Caterpillar to move global headquarters from Illinois to Texas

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June 14 (Reuters) - Caterpillar Inc (CAT.N) said on Tuesday it would move its global headquarters to a Dallas suburb from the construction equipment maker's century-long home in Illinois.

Caterpillar did not say why it was moving the headquarters to Irving, Texas, from Deerfield, Illinois, a Chicago suburb. It said in an emailed statement it did not seek or receive incentives for the relocation.

The company is the latest big manufacturer to exit Illinois. Last month, aerospace giant Boeing (BA.N) announced it would move its corporate headquarters from Chicago to Arlington, Virginia. read more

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Texas, meanwhile, has been steadily attracting companies that have decided to relocate their headquarters, particularly from California. The state is known for its lower labor costs and less stringent regulation.

A company spokesperson for Caterpillar said most of its 230 employees based in Deerfield will move to the new headquarters over time. Caterpillar will maintain its presence in Illinois, where it has more than 17,000 employees, the spokesperson said.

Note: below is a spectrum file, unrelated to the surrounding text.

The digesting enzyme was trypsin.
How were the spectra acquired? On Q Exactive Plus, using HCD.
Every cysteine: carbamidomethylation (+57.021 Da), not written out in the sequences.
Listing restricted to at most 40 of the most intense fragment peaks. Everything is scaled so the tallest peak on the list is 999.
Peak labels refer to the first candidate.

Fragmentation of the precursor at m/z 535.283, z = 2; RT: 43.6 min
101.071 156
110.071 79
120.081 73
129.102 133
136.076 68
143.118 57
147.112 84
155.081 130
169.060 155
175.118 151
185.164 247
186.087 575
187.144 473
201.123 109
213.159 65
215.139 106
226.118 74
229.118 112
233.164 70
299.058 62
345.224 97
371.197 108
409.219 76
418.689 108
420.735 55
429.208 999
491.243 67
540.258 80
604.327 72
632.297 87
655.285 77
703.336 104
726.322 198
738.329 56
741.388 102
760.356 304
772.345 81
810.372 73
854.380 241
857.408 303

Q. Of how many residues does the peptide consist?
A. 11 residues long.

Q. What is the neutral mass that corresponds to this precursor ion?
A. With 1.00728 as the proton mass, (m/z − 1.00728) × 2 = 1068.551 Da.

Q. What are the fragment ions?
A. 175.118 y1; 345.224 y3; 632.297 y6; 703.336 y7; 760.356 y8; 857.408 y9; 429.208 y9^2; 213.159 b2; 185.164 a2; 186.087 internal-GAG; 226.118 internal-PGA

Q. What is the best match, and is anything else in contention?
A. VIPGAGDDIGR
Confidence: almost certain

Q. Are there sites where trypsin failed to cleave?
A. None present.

CAT hosted its bi-annual Investor's Day in Grapevine, Texas, last month. The machinery maker's electric power division already operates out of its office in Irving, Texas.

Texas Governor Greg Abbott said on Twitter his state is a "perfect fit for this international brand," saying many large companies had headquarters there.

Last year, electric vehicle maker Tesla (TSLA.O), which counts California as its biggest U.S. market, moved its headquarters from California to Texas. Tesla Chief Executive Elon Musk also moved his personal residence from California to Texas, which has no state income tax.

A wider talent pool and generous tax breaks have been the biggest draw for companies moving to Texas, said Matt Arnold, an equity analyst at Edward Jones.

"Illinois has been losing employers based on taxation and regulations that aren't necessarily the most friendly to businesses," Arnold said.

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Reporting by Nathan Gomes in Bengaluru; Editing by Angus MacSwan, Deepa Babington and Leslie Adler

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